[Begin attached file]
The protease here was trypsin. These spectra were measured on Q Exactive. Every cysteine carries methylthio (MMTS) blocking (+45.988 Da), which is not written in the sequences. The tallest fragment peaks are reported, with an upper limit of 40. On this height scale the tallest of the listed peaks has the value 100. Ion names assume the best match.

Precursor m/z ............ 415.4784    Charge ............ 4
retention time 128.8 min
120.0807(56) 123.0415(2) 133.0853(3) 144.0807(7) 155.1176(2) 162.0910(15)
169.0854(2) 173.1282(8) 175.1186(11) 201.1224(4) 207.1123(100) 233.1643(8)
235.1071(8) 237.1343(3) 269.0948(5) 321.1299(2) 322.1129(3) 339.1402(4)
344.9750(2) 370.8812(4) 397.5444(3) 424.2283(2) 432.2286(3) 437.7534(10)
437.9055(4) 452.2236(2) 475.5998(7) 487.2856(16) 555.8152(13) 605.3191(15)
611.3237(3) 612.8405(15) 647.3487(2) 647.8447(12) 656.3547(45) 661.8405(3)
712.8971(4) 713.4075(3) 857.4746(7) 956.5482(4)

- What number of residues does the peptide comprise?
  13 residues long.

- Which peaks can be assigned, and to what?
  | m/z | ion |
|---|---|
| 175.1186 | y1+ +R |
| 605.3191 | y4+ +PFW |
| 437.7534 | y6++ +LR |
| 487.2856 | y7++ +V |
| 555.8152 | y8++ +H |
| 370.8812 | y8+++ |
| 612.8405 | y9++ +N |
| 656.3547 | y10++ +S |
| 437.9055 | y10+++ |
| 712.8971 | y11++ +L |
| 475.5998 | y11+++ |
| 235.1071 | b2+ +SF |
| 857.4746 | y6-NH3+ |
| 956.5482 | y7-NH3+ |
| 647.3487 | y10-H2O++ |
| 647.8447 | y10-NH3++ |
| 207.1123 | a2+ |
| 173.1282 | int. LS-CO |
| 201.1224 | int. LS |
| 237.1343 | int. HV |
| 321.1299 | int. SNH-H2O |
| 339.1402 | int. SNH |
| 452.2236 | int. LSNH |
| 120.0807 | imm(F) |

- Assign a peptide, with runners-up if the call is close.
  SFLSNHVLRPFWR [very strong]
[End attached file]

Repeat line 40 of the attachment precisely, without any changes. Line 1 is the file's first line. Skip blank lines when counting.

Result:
- Assign a peptide, with runners-up if the call is close.